The backlash against the brands is fierce and ongoing. Anywhere the Lisa Frank Flat is mentioned online, the top comments are about ripping off Mucciolo. Some influencers who were invited to the flat’s preview have since deleted their posts about the flat to avoid harassment and association with the scandal.
Instagrammer @roxy_tart is one of the influencers who was harassed by outraged Mucciolo fans. After she deleted the Lisa Frank content, she posted an appeal to the trolls to stop harassing her and her friends for attending the Lisa Frank Flat preview.
The controversy is only two days old, yet articles are already bubbling up and raising the specter of doubt on Lisa Frank and Hotels.com. Hotels.com was forced to address it publicly, tweeting that they’re “sorry to hear of the situation with [Mucciolo’s] landlord, but this is unrelated to the Hotels.com Lisa Frank Flat.” They also legally shielded themselves with a carefully worded tweet, stating that “the flat was curated exclusively with Lisa Frank’s iconic signature prints and characters,” which is legalese for “Lisa Frank can’t steal from Lisa Frank.”
I reached out to Mucciolo because obviously, I had questions. I spoke with Salvatore Mucciolo, Amina Mucciolo’s partner, who said he’s “handling all press inquiries.” Mucciolo revealed that there was never an eviction notice, which is the current narrative online. Mucciolo says that the landlord “wouldn’t pursue an official eviction if [they] left quickly.” Mucciolo also revealed that their current rent payment is late, and they’ve been late with rent payments in the past. “Landlords are usually fine accepting a late rent payment,” said Mucciolo — which isn’t exactly my experience with landlords.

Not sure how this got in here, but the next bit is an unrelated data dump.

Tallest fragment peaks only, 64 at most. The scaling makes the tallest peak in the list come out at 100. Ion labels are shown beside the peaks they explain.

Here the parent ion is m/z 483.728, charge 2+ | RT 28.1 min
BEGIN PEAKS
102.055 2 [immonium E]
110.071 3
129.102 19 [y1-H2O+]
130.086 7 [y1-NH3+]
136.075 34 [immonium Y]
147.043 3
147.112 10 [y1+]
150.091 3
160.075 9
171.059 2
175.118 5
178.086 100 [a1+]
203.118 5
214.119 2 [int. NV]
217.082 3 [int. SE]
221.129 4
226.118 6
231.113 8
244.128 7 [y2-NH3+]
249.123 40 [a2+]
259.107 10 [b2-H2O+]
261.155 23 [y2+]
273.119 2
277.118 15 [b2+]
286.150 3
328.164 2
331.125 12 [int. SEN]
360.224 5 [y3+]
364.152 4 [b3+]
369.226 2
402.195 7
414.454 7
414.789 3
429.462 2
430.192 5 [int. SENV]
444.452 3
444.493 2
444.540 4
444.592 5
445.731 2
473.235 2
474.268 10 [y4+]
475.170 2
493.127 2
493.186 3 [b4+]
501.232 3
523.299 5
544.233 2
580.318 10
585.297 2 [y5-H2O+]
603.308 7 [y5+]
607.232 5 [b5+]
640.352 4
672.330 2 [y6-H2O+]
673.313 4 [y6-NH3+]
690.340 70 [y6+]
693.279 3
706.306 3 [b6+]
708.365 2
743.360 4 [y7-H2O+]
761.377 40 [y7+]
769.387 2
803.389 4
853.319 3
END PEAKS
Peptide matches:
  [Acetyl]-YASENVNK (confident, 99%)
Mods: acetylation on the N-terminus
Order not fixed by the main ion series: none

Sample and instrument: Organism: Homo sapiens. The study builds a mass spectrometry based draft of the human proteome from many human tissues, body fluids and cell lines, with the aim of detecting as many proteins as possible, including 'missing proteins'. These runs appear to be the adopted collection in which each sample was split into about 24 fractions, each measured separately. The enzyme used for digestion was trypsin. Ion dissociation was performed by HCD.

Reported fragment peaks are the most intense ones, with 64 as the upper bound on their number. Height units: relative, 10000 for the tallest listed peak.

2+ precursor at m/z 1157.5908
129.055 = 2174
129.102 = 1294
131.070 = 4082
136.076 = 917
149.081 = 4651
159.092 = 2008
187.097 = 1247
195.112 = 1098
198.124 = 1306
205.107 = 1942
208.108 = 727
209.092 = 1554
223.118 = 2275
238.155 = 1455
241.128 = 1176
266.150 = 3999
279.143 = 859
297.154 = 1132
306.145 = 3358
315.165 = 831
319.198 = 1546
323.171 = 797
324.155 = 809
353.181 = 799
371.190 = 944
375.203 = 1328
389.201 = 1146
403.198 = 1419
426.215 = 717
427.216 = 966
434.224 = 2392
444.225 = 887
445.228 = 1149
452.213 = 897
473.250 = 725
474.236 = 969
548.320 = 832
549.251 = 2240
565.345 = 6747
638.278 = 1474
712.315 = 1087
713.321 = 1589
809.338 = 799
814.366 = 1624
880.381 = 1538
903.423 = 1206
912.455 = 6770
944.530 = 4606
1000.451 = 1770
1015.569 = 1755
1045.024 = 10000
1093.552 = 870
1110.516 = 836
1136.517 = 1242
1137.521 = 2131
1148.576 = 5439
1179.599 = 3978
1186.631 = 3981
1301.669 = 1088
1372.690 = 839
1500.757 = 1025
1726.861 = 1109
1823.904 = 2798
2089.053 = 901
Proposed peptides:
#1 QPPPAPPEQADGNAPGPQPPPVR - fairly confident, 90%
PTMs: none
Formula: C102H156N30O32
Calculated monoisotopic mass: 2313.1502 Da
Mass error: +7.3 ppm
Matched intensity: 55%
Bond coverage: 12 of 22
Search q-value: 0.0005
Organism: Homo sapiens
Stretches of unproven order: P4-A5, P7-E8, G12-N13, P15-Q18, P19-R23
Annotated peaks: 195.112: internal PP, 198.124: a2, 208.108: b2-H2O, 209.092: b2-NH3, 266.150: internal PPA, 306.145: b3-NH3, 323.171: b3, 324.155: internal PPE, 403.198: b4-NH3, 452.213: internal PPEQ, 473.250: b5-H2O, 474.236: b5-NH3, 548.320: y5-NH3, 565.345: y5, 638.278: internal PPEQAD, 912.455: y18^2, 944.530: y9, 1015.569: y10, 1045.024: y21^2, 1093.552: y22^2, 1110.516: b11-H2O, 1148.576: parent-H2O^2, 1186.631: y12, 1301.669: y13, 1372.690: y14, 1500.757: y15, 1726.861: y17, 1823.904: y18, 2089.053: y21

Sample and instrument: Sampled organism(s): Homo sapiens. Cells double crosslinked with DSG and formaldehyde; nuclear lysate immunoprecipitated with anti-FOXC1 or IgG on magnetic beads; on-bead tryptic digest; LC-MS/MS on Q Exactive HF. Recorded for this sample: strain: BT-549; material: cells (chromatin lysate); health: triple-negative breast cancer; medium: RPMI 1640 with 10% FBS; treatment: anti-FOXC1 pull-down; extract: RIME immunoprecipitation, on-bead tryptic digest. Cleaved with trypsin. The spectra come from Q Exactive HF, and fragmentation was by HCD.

The eviction storyline and connection to the brands is murky and tenuous. I reached out to Hotels.com and am awaiting a response. I DM’ed Lisa Frank, but she left me on read. Barsala only has 200 followers so who cares. I’ll update this story if any of them have anything to say, but I doubt they will because lawyers.
UPDATE (9:47 PM CDT, Oct. 14): Hotels.com sent me the following statement:
“The Hotels.com Lisa Frank Flat was inspired solely by Lisa Frank and designed as part of a partnership with Lisa Frank using her iconic signature prints and characters, many of which were originally developed in the ’80s and ’90s. The flat was created for a two-week pop-up in a space that is used only as a short-term rental and no tenant was asked to move or leave for this collaboration.”
As a Lisa Frank fan myself, I’ve searched for any explanation that would clear the brand of replicating Mucciolo’s interior kitchen design — but that’s hard to do since Lisa Frank follows Mucciolo on Instagram. In fact, she’s an avid follower. Mucciolo revealed year-old DM’s from Frank to Mucciolo, along with adoring comments on Mucciolo’s posts — including a comment on a shot of Cloudland.
It would be virtually impossible to claim that the brand was unaware of Mucciolo’s interior design, given the comment trail Lisa Frank has left across @studiomucci’s posts. I don’t think other parts of the Lisa Frank Flat mimic Mucciolo’s interior design — just the kitchen. Mucciolo makes lots of comparisons, like the gallery wall, bathroom, living room, and kitchen. But anyone can have a gallery wall, brightly painted rooms, and a white table with fake Eames chairs — Mucciolo even says herself that she “doesn’t own rainbows.” It’s the distinct, recognizable look of the kitchen that’s highly questionable, and what’s provoked so many of Mucciolo’s fans to defend her.